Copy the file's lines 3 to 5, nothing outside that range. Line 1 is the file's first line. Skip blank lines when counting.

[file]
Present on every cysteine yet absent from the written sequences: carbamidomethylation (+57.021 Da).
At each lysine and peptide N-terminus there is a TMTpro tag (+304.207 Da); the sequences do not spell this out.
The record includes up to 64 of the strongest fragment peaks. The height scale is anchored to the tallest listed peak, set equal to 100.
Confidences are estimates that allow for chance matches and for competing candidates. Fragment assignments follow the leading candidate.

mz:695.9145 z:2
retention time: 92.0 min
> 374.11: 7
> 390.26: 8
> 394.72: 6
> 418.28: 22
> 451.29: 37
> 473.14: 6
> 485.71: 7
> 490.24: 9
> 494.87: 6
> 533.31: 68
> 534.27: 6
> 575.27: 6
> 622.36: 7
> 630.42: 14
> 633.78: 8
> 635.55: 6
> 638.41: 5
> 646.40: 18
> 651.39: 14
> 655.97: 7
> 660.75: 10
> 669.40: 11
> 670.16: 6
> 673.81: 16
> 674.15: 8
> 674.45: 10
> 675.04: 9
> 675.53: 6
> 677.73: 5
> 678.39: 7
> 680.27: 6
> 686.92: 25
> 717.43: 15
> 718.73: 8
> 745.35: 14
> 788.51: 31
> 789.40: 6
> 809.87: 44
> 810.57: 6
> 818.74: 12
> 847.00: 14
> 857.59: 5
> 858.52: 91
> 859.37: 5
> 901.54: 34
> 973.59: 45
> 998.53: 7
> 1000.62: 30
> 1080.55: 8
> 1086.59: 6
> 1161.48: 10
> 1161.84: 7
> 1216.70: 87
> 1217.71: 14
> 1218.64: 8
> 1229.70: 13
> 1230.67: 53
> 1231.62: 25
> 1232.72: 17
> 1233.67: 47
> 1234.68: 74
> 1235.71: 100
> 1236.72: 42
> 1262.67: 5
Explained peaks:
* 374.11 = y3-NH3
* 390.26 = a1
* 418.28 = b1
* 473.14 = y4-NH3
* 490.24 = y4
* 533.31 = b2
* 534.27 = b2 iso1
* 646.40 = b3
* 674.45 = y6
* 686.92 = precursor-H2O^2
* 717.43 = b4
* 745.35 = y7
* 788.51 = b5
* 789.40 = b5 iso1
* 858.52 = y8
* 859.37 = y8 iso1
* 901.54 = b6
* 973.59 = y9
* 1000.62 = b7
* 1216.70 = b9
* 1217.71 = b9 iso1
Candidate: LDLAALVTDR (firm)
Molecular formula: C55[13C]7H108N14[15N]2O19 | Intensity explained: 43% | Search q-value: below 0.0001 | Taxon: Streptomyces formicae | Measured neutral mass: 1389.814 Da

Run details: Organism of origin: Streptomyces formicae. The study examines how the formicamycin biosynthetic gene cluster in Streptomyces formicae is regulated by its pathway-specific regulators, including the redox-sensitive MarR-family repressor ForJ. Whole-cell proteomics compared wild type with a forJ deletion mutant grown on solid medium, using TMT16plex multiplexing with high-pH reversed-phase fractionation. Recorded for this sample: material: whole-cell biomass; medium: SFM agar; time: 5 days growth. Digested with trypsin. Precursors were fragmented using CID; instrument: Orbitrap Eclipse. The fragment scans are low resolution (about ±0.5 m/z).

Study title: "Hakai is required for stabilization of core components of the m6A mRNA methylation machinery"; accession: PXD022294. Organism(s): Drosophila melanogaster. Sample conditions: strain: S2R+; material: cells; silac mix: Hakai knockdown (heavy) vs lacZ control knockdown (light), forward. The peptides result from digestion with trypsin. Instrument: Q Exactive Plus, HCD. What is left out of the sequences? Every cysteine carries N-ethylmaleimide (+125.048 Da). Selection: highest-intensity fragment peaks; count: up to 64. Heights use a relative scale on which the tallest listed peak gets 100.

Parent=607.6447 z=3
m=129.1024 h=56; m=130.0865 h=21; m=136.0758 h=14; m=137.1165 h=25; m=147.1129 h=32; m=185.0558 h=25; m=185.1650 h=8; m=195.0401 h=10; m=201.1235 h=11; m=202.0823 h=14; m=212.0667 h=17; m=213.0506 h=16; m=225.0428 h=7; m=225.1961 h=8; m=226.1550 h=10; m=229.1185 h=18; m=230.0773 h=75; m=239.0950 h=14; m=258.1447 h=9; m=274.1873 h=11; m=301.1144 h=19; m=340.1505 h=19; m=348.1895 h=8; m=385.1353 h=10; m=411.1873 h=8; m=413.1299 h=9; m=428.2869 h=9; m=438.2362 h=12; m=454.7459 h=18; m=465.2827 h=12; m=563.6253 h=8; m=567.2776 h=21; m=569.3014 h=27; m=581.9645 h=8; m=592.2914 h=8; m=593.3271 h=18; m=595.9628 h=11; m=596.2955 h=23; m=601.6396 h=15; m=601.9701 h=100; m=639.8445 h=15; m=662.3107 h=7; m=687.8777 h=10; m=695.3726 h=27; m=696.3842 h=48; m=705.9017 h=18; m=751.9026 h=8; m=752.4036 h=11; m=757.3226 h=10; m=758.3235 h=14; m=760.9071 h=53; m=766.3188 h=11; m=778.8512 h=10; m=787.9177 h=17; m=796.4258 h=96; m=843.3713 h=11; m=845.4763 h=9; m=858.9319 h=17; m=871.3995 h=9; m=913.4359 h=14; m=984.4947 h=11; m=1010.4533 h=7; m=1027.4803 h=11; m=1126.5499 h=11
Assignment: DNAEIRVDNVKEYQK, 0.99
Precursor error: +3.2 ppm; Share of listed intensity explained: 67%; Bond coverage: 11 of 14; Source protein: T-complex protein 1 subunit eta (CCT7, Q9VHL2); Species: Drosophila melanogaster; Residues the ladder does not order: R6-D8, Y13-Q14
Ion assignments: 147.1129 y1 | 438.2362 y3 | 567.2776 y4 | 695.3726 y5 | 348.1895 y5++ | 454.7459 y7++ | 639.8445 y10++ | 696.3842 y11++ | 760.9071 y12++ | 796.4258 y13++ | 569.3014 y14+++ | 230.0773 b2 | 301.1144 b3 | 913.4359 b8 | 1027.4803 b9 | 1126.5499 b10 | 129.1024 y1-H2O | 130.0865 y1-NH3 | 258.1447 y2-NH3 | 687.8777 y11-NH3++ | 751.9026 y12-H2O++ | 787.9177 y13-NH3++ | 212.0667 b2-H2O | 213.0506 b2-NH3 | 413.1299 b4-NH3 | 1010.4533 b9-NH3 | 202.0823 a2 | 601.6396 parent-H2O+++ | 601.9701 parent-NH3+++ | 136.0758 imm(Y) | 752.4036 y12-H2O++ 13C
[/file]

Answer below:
The record includes up to 64 of the strongest fragment peaks. The height scale is anchored to the tallest listed peak, set equal to 100.
Confidences are estimates that allow for chance matches and for competing candidates. Fragment assignments follow the leading candidate.

mz:695.9145 z:2